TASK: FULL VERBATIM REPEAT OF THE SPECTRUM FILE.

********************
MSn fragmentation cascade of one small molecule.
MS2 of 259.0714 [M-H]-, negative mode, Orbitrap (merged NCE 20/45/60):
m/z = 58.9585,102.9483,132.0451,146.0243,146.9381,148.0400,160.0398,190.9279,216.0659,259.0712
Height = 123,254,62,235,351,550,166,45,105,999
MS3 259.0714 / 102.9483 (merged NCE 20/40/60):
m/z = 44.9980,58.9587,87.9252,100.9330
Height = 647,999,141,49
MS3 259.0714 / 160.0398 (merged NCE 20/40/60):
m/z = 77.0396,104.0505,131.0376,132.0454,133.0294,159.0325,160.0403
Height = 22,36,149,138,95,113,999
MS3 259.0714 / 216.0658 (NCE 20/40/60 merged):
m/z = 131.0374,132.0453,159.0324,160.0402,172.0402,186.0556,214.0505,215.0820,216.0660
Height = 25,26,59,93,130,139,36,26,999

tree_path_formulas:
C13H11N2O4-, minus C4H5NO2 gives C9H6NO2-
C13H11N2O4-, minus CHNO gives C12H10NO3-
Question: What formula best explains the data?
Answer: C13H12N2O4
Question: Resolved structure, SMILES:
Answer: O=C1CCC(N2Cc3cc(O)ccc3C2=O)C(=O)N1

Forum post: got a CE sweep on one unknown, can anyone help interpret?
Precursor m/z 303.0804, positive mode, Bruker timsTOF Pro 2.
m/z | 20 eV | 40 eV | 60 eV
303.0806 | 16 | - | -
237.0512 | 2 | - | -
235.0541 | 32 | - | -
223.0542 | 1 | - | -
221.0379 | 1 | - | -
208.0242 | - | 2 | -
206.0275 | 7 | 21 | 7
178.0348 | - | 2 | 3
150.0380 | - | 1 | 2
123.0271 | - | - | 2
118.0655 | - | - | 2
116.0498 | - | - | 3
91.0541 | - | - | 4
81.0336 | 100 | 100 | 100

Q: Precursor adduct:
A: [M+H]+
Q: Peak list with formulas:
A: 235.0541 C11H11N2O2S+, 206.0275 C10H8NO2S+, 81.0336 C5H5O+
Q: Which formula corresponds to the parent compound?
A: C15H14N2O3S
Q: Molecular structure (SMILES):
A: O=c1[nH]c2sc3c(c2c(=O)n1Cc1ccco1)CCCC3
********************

MSn fragmentation cascade of one small molecule.
MS2 of 259.0714 [M-H]-, negative mode, Orbitrap (merged NCE 20/45/60):
m/z = 58.9585,102.9483,132.0451,146.0243,146.9381,148.0400,160.0398,190.9279,216.0659,259.0712
Height = 123,254,62,235,351,550,166,45,105,999
MS3 259.0714 / 102.9483 (merged NCE 20/40/60):
m/z = 44.9980,58.9587,87.9252,100.9330
Height = 647,999,141,49
MS3 259.0714 / 160.0398 (merged NCE 20/40/60):
m/z = 77.0396,104.0505,131.0376,132.0454,133.0294,159.0325,160.0403
Height = 22,36,149,138,95,113,999
MS3 259.0714 / 216.0658 (NCE 20/40/60 merged):
m/z = 131.0374,132.0453,159.0324,160.0402,172.0402,186.0556,214.0505,215.0820,216.0660
Height = 25,26,59,93,130,139,36,26,999

tree_path_formulas:
C13H11N2O4-, minus C4H5NO2 gives C9H6NO2-
C13H11N2O4-, minus CHNO gives C12H10NO3-
Question: What formula best explains the data?
Answer: C13H12N2O4
Question: Resolved structure, SMILES:
Answer: O=C1CCC(N2Cc3cc(O)ccc3C2=O)C(=O)N1

Forum post: got a CE sweep on one unknown, can anyone help interpret?
Precursor m/z 303.0804, positive mode, Bruker timsTOF Pro 2.
m/z | 20 eV | 40 eV | 60 eV
303.0806 | 16 | - | -
237.0512 | 2 | - | -
235.0541 | 32 | - | -
223.0542 | 1 | - | -
221.0379 | 1 | - | -
208.0242 | - | 2 | -
206.0275 | 7 | 21 | 7
178.0348 | - | 2 | 3
150.0380 | - | 1 | 2
123.0271 | - | - | 2
118.0655 | - | - | 2
116.0498 | - | - | 3
91.0541 | - | - | 4
81.0336 | 100 | 100 | 100

Q: Precursor adduct:
A: [M+H]+
Q: Peak list with formulas:
A: 235.0541 C11H11N2O2S+, 206.0275 C10H8NO2S+, 81.0336 C5H5O+
Q: Which formula corresponds to the parent compound?
A: C15H14N2O3S
Q: Molecular structure (SMILES):
A: O=c1[nH]c2sc3c(c2c(=O)n1Cc1ccco1)CCCC3